The fifth stereotype of persecution signals the end point of the scapegoating mechanism. The end point is indicated by the restoration of order and peace to the community stemming from the sacrifice of the victim, often the lynching of the individual accused of the horrific crimes. There is, however, a beneficial effect of this human violence:

A victim whose punishment will not provoke anyone to take revenge is selected unconsciously, and so violence will be perpetuated no longer. ..  It restores against and around a single victim the togetherness of the community which has been gravely damaged in mimetic crisis (Girard 2007, 5-6).

Peace is then restored because the community believes that with the sacrifice of the scapegoat, a fullness of being has been achieved. The victim is fully responsible for restoring social bonds and unity as he was the cause of the disruption of social bonds in the first place. As a result, the community again lives in peace as the sacrifice of the victim purges the community of its own disorder. The scapegoat is given a kind of sacred power, as he is a bringer of peace and harmony and, because of him, the community is reconciled. The production of the sacred is made possible by a key reversal of the relationship between the persecutors and the victim. All power is given to the victim, but we of the modern age refuse to acknowledge that power for it justifies the entire scapegoating mechanism. It may not be expected to see the fifth stereotype in a contemporary example from the secular world. Individuals may wonder how sacrifices can actually have sacred power. However, shrines and memorials erected to commemorate the victim are akin to sacrificial altars used in ancient times to preserve the location where violence was transformed into peace.

The fifth stereotype is present in Ajalapan when the two brothers were covered with gasoline and lit on fire, signaling the end of the scapegoating mechanism.  From Girard’s perspective, this action is a rite of “sacrifice.” The Copado brothers had given their lives to save the lives of residents of Ajalapan, making their death emphatically sacred. After the lynching of the brothers, a small shrine was erected at the plaza directly over the reside where the brother had been burned alive to signify that the peace had been restored in the community. The violence was perpetrated no longer in the community of Ajalpan. The existence of the stereotypes of persecution present convinces the reader that the acts of violence and the crisis are real, and thus, that the account is a true persecutory tale.

In his study of scapegoating, Girard gives many historical examples that demonstrate that the stereotypes he identified are found throughout history and in many different settings.  Girard discovered that the world swarms with scapegoats.  Sadly, we are rarely aware of our own complicity in scapegoating.  We think scapegoating is done by other persons in other places, yet we unconsciously engage in scapegoating for it is part of the human condition.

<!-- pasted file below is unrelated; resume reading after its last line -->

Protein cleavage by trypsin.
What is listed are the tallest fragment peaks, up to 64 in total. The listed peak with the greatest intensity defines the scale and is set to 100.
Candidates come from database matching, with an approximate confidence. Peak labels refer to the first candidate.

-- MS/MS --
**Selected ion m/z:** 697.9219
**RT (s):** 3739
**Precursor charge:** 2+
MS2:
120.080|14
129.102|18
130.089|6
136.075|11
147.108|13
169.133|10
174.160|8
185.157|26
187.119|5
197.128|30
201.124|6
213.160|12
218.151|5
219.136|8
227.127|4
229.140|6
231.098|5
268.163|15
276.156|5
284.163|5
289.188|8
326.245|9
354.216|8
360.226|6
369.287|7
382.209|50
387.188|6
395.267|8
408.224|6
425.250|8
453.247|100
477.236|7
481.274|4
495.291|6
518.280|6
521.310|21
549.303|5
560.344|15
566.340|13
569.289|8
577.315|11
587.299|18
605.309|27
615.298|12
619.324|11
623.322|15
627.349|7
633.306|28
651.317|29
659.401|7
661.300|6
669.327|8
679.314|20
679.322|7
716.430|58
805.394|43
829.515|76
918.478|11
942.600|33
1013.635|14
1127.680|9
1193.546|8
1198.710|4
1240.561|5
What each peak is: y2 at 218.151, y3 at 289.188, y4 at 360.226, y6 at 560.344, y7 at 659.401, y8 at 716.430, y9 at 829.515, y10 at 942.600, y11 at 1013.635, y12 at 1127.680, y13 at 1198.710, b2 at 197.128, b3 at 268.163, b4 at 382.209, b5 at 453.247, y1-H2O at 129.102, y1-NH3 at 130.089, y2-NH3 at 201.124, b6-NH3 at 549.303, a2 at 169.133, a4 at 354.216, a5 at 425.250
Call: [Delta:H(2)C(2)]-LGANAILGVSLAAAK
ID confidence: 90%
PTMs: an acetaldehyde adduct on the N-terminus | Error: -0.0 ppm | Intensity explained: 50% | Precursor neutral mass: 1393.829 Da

An example that shows how Girard’s theory can be applied much closer to home than Mexico comes from the tragic events transpired in Duluth, Minnesota on June 15th, 1920, during a violent period of racial conflict in the United States. Duluth, a harbor city on Laker Superior with an abundance of iron and timber, became a notable center for shipping and manufacturing. The population rose as persons settled in the city to find work in the factories, shipyards and on the railroads. The steel corporation in Duluth actively employed African-Americans from the southern states; thus, Duluth became the home to a small African-American community. On the summer day of June 14th, 1920 the John Robinson Circus, an employer of young African-American men, came to town. That night a young Caucasian couple attended the circus and, towards the end of the evening, the two walked past the back of the main tent. In the hours following, the Duluth police received a call informing them that six of the circus workers held the couple at gunpoint and then proceeded to rape the female.  There was not any evidence to support the claims nor did the examination of the female by a physician show any evidence of rape. However, the six African-Americans were arrested and held at the precinct headquarters. Word quickly spread, and a mob of Caucasian residents formed outside the precinct. The mob forced its way into the police station, and the three young African-Americans were pulled from the holding cells and declared guilty by the mob. Three men were then beaten and lynched. The city of Duluth had caved into the scapegoating mechanism. The incident was largely forgotten as decades passed.  However, in 2003 a memorial was established to celebrate diversity in Duluth and to honor the three lives lost (“Duluth Lynchings” 2016).